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Illness & Death
Illness & Death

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“Robbie’s expert advice is that of a skilled giver and sensitive recipient of care. Her truest goal is to assist caregivers, friends and clergy in our communities to best express their support and compassion when encountering illness and bereavement.”

Rabbi Robert Nosanchuk, Anshe Chesed Fairmont Temple, Cleveland, Ohio

How to Be Supportive After Pet Loss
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I never had a pet growing up and didn’t understand the attachment people had to their pets. But that changed a few years ago when my daughter adopted a red dachshund from the animal shelter. The newly named Penny quickly found a place in our family. But within days, we learned that something was wrong with Penny. An x-ray and ultrasound revealed that Penny had a terminal illness. With no pet experience, we came to the heartbreaking conclusion that after loving Penny just one week, we’d have to take her back to the shelter. I was shocked at how deeply painful it was to let her go.

In the days and weeks that followed, I found it hard to explain my sadness; after all, we’d had Penny just one week. Most people didn’t understand my grief but my sister was helpful. She’d always had a dog and she understood how I was feeling. My frequent calls to her helped me through a tough time.

Dachshund Rescue had taken Penny and because of all the care we had given her, they offered my daughter a healthy dog. When an abandoned and pregnant red dachshund came under their care, our daughter was offered the pick of the litter. But not just one, but two dachshund puppies joined our family, one for each daughter.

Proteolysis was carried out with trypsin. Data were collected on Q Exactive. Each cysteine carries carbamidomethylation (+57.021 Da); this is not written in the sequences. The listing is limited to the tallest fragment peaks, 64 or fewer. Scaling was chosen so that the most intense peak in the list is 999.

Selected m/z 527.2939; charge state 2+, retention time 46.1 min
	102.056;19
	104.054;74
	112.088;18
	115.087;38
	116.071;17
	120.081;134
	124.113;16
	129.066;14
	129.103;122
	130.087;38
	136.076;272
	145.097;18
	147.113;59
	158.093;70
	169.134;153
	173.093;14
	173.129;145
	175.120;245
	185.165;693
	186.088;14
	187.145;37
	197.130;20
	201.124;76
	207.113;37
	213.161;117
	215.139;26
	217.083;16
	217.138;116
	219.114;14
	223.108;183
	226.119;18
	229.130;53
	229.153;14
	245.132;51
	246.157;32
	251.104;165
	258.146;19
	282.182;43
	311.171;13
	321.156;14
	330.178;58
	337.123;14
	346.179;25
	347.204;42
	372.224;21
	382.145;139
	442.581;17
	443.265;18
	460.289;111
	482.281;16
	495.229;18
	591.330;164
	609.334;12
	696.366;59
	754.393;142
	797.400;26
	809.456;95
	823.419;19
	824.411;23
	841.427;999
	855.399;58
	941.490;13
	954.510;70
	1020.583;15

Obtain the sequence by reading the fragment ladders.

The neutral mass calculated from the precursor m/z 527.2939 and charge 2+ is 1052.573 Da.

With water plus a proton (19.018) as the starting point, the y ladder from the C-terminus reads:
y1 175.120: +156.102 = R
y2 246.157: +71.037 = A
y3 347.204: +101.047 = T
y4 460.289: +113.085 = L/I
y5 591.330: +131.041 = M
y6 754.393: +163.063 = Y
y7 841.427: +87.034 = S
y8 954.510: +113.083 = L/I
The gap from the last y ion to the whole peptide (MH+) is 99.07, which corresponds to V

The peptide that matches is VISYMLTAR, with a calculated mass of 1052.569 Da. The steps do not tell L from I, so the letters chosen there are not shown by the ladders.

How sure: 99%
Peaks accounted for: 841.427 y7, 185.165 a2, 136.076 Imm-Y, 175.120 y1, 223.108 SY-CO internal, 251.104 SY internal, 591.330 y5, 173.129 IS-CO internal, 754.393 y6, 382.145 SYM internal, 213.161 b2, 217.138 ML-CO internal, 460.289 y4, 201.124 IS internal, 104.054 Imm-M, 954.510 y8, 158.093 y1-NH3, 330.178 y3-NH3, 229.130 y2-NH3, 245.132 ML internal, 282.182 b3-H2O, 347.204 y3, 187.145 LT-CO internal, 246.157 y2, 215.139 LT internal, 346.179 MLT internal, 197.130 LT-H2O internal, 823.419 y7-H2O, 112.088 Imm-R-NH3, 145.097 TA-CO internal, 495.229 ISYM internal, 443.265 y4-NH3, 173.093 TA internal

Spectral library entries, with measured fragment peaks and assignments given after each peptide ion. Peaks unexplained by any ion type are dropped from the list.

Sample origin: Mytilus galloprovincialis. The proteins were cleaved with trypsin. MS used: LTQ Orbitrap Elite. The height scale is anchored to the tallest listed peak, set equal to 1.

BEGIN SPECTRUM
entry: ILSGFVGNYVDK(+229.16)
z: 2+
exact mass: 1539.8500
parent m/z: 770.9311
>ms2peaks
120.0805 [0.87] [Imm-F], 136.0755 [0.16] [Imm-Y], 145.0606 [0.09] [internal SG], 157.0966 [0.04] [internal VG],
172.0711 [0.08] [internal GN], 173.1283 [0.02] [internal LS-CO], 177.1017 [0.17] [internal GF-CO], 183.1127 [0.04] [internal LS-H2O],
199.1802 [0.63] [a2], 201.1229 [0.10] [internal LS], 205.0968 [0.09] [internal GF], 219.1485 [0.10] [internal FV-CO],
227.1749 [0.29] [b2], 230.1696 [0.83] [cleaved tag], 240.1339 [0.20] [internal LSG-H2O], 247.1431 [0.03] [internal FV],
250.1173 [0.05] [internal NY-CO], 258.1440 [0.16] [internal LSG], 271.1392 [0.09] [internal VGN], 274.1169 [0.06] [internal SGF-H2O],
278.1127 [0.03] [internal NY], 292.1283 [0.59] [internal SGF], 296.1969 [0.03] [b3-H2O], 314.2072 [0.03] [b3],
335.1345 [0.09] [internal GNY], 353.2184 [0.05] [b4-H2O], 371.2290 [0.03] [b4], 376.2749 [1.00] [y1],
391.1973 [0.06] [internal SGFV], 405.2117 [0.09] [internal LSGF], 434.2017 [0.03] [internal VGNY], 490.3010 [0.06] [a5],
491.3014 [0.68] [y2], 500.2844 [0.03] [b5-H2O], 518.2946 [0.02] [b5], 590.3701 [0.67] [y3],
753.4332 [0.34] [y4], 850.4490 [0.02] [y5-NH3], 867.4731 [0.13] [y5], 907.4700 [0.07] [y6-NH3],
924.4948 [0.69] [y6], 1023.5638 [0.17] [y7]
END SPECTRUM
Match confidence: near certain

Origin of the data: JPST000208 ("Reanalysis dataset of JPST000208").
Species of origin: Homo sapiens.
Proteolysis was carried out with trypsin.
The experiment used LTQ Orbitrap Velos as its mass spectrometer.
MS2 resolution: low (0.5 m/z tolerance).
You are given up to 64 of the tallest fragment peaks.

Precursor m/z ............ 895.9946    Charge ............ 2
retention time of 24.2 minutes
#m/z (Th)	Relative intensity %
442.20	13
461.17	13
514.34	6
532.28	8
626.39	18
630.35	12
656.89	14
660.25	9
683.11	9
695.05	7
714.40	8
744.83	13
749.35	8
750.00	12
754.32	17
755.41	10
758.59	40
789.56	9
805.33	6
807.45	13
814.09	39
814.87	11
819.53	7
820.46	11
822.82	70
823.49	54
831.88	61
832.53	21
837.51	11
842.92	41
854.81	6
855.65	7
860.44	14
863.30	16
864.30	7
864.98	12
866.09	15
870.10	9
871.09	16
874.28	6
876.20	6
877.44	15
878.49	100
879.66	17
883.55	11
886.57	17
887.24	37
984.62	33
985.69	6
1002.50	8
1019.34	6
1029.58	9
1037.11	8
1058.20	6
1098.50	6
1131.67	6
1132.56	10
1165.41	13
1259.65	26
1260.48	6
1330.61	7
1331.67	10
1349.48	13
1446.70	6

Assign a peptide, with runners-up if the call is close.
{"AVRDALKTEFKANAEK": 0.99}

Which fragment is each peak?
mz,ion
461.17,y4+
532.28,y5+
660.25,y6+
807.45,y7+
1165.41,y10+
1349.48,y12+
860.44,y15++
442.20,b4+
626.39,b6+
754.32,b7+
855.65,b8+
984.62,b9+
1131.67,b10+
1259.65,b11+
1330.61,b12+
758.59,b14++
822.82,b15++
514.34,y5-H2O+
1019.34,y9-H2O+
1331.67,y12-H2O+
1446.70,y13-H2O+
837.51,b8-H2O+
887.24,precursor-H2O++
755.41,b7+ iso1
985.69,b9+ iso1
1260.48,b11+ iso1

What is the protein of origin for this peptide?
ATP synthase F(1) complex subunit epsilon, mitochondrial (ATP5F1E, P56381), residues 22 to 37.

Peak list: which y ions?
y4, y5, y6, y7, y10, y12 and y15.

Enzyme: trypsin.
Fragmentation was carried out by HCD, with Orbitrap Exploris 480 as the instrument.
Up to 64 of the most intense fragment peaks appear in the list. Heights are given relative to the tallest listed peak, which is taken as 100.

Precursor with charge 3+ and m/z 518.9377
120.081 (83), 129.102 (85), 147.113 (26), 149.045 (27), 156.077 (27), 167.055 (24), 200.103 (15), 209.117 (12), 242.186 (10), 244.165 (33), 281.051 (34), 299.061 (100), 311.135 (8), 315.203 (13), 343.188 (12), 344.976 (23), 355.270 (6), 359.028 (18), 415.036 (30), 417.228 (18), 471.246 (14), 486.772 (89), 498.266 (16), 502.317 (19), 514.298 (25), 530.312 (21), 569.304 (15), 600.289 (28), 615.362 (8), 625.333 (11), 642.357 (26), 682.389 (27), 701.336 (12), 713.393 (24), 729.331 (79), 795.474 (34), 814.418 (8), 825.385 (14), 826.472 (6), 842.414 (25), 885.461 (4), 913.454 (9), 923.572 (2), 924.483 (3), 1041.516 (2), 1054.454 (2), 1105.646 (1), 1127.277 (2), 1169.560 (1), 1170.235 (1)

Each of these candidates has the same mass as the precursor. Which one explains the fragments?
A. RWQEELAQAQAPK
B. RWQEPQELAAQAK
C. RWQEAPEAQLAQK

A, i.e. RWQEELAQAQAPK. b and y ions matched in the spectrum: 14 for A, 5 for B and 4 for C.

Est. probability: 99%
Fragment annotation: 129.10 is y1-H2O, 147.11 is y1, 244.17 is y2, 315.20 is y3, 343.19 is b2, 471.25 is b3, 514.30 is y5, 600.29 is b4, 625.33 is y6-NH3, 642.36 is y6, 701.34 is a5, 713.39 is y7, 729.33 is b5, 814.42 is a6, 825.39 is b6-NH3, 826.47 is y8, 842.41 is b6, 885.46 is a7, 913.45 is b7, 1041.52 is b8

The pups, Charley and Gracie, have been an integral part of our family for almost four years. I now understand the bond pets have with their owners and I honestly can’t imagine life without them.

When a friend called last week and told me that her beloved dog had died, I shared how sad I was to hear the news. And when she said she was totally lost in the morning and after work, I understood that her routine had totally changed and it was unsettling. And when she told me she was not ready for another dog, I understood that, too; a new pet can’t replace the one you lovingly lost.

Pets are beloved companions and losing a pet is a significant loss. The grief is genuine, deeply felt, and painful. The loss disrupts our life and routine and it’s an unwelcome upheaval. So how can we help? We can express our sadness for the loss. We can listen and we can acknowledge how painful it must be to lose a beloved family member. We can share our memories of the pet. But most of all, we can validate the feelings of loss and the deep sadness that friends and loved ones feel when grieving the death of a beloved pet.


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